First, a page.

Festivals, circuses and traveller fairs have a long history, and yet the social worlds and working practices of these mobile communities have received remarkably little attention in the social sciences. Drawing upon my contacts and experience working as a professional festival tent rigger for ten years, along with my training in human geography, I will undertake an in-depth study of the social and economic practices, work cultures, and spaces of these mobile communities, focussing on both stage riggers and tent riggers. This relatively marginalised and transitory group of workers face significant social and economic challenges, and alongside the key academic aims of the project, I hope to draw conclusions that will be of benefit to employees in the sector. To address these aims, I will draw upon original in-depth qualitative research to examine the following research questions:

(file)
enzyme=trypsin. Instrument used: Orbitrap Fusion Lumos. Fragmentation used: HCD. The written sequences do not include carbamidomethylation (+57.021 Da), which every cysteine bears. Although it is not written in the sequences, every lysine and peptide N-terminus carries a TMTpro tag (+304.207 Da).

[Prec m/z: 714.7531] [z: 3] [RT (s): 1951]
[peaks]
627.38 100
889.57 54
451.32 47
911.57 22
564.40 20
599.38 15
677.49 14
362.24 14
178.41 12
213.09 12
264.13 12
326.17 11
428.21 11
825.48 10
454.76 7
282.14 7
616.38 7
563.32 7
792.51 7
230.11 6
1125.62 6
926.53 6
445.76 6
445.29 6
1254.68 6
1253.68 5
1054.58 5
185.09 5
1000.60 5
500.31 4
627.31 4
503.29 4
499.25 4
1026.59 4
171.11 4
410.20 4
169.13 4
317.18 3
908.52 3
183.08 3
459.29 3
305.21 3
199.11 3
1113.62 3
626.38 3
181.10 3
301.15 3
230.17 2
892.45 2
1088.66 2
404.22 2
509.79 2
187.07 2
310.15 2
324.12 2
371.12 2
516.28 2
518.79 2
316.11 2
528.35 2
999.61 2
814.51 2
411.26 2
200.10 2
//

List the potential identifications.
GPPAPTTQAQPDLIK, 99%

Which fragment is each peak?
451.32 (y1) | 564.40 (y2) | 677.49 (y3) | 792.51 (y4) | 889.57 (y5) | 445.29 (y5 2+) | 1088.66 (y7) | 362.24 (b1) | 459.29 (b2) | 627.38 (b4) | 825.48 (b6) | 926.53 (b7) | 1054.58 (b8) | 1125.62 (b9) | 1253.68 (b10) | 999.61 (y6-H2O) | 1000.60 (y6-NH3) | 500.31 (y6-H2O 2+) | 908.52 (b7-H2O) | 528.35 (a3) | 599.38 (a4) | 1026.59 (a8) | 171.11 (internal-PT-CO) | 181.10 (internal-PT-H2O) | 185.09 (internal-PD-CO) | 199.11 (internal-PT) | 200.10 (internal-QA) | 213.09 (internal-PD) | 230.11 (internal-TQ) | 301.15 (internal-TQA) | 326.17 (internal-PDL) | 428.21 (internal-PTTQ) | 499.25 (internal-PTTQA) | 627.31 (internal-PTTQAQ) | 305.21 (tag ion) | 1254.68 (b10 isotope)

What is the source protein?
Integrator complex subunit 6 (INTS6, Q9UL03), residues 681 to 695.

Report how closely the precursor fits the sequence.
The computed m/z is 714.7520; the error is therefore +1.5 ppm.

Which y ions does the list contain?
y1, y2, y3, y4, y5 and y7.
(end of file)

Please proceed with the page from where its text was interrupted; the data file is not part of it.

• How and why do festival riggers enter their profession? What are their skills and how have they acquired them?
• How are their identities entangled with particular craft and working practices, social communities and national communities? How do they establish social networks?
• How is it regulated as a sector? Are there gendered pay disparities?
• How are festival riggers mobile and immobile at various points? How do they perceive and value these qualities? What challenges do they present? How are they included and excluded from mainstream society?
• What affinities and relations do these mobile workers have with other mobile subjects such as new age travellers, gypsies, and circus communities?
• What are the transnational movements of these workers?
• How has legislation presented barriers to their life and livelihood, and how have specific events become enshrined in festival ‘folklore’?